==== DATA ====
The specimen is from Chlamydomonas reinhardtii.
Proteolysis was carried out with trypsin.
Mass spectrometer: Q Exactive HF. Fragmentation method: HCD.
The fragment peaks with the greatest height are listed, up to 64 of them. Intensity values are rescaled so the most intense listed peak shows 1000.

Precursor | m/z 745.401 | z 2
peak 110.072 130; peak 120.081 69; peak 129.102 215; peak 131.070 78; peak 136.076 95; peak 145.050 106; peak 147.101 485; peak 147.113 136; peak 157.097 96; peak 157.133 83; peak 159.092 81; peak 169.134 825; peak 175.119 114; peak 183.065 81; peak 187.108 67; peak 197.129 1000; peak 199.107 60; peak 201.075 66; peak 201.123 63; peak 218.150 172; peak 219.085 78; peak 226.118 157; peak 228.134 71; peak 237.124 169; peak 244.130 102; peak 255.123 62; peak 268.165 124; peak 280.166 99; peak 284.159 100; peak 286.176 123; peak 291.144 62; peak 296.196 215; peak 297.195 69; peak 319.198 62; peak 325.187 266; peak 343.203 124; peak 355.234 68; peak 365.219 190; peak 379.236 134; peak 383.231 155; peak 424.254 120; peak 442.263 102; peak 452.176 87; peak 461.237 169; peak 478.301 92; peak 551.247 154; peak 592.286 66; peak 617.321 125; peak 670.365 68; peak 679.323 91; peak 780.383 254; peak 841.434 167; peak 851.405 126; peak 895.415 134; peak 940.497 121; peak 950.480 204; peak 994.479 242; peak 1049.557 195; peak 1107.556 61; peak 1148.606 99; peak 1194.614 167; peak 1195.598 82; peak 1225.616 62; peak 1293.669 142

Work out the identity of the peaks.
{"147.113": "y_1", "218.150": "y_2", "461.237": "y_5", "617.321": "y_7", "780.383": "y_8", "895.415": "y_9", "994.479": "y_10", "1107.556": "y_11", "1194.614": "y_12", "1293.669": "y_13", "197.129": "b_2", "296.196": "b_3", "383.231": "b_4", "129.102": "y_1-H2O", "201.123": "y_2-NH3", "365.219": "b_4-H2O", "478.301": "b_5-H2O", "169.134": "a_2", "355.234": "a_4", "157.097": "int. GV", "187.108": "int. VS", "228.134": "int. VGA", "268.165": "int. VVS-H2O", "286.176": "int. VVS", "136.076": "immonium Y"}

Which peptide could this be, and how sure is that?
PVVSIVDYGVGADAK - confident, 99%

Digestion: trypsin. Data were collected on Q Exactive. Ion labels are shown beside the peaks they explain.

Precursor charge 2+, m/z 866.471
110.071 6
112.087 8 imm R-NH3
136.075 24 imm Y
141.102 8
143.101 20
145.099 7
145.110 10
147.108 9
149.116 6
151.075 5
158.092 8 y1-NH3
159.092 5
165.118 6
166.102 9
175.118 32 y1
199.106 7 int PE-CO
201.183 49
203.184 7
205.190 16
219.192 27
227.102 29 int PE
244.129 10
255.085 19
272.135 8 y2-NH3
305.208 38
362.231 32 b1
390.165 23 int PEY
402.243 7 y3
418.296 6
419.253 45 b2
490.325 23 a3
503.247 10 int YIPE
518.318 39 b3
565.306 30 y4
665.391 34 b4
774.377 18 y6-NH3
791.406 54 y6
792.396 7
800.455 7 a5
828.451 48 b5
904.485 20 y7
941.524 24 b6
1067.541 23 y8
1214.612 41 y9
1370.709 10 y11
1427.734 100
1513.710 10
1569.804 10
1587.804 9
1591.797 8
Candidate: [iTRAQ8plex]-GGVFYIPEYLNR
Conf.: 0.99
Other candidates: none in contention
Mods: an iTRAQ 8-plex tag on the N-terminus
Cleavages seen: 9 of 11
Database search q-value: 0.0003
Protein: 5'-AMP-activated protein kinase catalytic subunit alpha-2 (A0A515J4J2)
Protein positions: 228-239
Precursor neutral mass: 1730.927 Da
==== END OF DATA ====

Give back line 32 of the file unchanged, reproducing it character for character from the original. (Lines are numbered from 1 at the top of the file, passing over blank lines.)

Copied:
219.192 27